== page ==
I got the scanner on Friday evening and set it up; the driver worked at the first try, and the iscan tool provided by Avasys/Epson works just right. On the other hand, my customized script over scanimage (as provided by sane-backends) was not working properly when scanning duplex (i.e. both sides of the sheet at once). In such a configuration, a single pass of the sheet in the ADF causes two pages to be read; the driver (or the firmware, not sure) caches the back side as the second page, and the next time sane is asked for a page, it returns the one already scanned. When doing the second scan, it was random whether it worked or not: a race condition.

I haven’t spent enough time on it yet to know where the problem lies exactly: it might be a bug in the scanimage frontend (given that iscan works fine), or a bug in the drivers. At any rate for now I worked it around by adding a sleep(1) before calling sane_start() in the file. You can find a hacked 1.0.22 ebuild for sane-backends in my overlay if you happen to have similar problems.

At the end of the day, I’m pretty happy with the device, it scans very nicely, very fast and has a high enough duty cycle for the kind of stress I could make it go through. Once I’ll be able to resolve the above-noted issue with scanimage it’ll work much better. But there are a few issues that still need to be solved, such as:

  • iscan needs to be set to use /var/lib/iscan rather than the current /var/lib/lib/iscan, and that requires plugins to be re-registered;
  • I need to find a way to register the plugin properly when installing in a different ROOT, which right now neither of my ebuilds do;
  • the iscan-plugin-gt-f720 ebuild needs to be brought up to speed with the other two, as right now it seems sub-par (among other things it installs the plugins in /usr — which, albeit being what AVASYS does on RedHat systems, is wrong, as they should go in /opt).

I dream the paperless office

And I know pretty well it’s something almost impossible to have; yet I’d like to have it because I’m succumbing in a ocean of paper right now. And paperwork as well.

While I have the Sony Reader to avoid having to deal with tons of dead tree books (although I do have quite a bit still, lots of which are still being consulted), I didn’t try before to clean up my archive of receipts, packaging slips, and stuff like that.

Time has come now since I have to keep some fuller, cleaner archive of invoices sent and received for my new activity as a self-employed “consultant”; I decided to scan and archive away (in a plastic box in my garage, that is) the whole of the job papers I had from before, as well as all my medical records, and the remaining parts of the archive. The idea was that by starting anew I could actually start keeping some time of accountability of what I receive, and spend, both for job and for pleasure. Together with the fact that is less stuff to bring around with me, this makes two things that would get me nearer toward actually moving out of home.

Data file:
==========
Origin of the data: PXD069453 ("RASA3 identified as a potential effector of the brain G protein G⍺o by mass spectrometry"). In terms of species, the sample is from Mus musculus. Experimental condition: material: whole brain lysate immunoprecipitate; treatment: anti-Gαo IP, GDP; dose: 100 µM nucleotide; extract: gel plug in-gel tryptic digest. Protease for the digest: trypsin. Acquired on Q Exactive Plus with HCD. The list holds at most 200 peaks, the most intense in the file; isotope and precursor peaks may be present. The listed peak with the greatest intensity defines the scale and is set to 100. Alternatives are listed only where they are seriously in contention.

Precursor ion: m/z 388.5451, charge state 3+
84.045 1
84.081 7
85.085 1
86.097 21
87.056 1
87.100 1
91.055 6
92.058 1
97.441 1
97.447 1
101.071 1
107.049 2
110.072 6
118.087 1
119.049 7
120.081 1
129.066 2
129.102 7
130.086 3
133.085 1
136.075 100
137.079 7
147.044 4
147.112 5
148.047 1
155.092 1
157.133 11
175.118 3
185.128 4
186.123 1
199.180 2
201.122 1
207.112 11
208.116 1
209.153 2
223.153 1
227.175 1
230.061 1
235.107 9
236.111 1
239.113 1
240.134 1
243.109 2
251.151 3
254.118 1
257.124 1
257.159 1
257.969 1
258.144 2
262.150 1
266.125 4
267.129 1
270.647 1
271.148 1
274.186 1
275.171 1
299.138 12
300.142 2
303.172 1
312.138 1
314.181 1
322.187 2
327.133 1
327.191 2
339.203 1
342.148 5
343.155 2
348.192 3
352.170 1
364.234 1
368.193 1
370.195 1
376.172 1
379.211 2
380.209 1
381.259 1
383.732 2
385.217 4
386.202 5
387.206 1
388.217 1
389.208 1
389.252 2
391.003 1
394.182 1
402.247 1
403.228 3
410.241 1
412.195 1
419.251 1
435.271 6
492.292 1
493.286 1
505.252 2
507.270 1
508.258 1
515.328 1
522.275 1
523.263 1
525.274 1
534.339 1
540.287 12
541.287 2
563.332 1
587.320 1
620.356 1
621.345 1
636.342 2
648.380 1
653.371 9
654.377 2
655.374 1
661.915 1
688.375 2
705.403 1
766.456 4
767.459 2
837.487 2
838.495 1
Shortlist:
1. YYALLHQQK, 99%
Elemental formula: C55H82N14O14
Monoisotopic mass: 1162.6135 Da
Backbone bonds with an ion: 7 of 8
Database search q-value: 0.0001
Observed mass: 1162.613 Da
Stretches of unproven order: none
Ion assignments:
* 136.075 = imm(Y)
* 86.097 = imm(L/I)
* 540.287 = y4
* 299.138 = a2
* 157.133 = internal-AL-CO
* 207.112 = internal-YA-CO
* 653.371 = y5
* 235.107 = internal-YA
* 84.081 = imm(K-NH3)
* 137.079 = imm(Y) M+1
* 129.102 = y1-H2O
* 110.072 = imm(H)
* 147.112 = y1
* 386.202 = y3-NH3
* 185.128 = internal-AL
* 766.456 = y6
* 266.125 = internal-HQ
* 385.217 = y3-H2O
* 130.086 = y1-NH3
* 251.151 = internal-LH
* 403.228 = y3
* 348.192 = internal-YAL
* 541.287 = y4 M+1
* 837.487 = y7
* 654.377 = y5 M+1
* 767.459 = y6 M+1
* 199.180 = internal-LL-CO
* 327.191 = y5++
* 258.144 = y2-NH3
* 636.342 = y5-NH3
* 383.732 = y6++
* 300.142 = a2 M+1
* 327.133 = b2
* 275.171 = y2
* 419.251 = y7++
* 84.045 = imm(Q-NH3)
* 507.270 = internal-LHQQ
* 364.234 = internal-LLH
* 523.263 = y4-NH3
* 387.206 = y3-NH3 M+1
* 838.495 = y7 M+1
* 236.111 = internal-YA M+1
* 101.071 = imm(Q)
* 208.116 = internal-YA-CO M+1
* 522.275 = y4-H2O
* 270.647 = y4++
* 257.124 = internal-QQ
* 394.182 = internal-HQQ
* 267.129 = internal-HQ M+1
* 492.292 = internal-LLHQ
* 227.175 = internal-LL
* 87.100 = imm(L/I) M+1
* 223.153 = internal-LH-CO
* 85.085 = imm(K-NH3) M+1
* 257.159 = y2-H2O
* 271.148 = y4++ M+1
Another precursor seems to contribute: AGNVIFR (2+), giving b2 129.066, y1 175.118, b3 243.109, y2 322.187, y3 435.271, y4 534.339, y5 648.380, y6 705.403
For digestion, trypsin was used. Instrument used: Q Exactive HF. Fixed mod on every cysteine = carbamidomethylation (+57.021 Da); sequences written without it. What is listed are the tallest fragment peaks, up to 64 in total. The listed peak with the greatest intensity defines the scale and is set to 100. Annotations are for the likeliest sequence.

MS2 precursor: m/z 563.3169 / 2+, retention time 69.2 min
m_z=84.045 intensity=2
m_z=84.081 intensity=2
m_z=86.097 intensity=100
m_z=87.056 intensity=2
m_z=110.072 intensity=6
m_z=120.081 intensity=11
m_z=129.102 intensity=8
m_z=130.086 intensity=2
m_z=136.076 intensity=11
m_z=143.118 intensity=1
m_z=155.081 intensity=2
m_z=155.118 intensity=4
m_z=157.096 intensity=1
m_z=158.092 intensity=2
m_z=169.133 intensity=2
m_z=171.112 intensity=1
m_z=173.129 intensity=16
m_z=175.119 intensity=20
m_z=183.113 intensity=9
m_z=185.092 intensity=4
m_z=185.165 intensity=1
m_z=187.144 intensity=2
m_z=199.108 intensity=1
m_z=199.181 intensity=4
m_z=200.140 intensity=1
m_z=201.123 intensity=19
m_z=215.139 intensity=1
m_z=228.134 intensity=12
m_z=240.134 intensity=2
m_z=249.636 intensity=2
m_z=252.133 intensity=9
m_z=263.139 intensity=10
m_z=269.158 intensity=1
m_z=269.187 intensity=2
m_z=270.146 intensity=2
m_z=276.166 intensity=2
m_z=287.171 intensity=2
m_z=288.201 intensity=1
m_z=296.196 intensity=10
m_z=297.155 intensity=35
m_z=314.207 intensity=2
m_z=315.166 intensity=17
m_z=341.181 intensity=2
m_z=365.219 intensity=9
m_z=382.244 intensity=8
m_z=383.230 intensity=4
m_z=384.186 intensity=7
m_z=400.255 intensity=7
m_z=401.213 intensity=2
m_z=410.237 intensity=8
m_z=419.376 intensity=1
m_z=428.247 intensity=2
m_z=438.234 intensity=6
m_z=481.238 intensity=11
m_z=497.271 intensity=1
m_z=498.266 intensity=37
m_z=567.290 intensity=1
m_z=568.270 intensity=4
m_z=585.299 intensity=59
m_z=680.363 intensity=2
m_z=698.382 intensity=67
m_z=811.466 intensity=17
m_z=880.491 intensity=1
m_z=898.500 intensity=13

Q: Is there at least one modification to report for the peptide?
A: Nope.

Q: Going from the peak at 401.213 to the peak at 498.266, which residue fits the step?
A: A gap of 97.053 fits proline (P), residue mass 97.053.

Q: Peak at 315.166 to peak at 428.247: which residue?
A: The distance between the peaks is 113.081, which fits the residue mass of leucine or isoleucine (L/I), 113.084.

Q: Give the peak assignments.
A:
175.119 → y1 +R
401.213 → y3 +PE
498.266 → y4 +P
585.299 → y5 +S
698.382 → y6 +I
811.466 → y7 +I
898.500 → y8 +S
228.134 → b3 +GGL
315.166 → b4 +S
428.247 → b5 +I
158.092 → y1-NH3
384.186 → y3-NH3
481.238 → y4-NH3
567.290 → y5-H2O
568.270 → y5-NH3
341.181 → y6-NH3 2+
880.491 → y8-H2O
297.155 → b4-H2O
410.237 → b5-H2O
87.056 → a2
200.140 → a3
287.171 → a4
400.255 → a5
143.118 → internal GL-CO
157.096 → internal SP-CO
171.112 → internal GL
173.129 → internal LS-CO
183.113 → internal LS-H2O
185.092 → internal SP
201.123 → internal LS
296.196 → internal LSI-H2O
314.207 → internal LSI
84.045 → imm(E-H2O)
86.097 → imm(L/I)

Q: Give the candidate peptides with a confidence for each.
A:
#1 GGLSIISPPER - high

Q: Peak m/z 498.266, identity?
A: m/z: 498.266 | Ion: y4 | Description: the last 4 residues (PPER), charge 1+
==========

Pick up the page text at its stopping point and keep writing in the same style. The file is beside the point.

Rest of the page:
Sunday and Monday I spent about eight hours a day scanning and organising documents, trashing all the stuff I’m not interested in keeping an original of (that is stuff I’m glad I can archive, but that even if I lost is not that important), and putting away in the plastic box the important stuff (job and medical records, receipts for stuff that is already in warranty, etc.). I think I got through around 400 pages, on a flatbed scanner, without document feeder, assigning a name to each, and switching scans between 150 and 300 dpi, colour, grayscale and lineart scans.

I guess I’ll try to keep my archive more updated from now on by scanning everything as it arrives instead of waiting for it to pile up for twelve years (yes I got some receipts dating back to twelve years ago, like my first computer, a Pentium 133) and then trying to crunch it away in a few days. My wrist is aching like it never did before, for the sheer amount of sheets put on and removed from the scanner (I sincerely hope it’s not going to give up on me, it would be a bad thing).

Now I’m looking for a way to archive this stuff in a quick and searchable way, file-based structures don’t work that well, tagging the stuff would work better, but I have no idea what to use for that. If anybody has a free software based solution for archiving, that can be queried by the network too is a bonus, that it works on Mac OS X with Spotlight is a huge bonus, I’d be glad to hear it.

I’m also going to try out some software for accountability; I’ve heard good words of gnucash but never tried it before so I’m merging it right now; for now I don’t have enough invoices to send out that would give me reason to start writing my own software, but if there is something out there customisable enough I’d be glad to bite the bullet and get to use it. Spending my free time to work on software I need to work is not my ideal way to solve the problem.

Up to now I only worked very low profile, without having to invoice or keep records; luckily I have an accountant that can tell me what to do, but there are personal matters, including personal debts, credit cards and other expenses I finally want to take a good look at, so that I can extinguish them as soon as possible, and then start putting some away to pay for a car and a places to move to. Not easy to do I guess, but that’s what I hope to be able to do.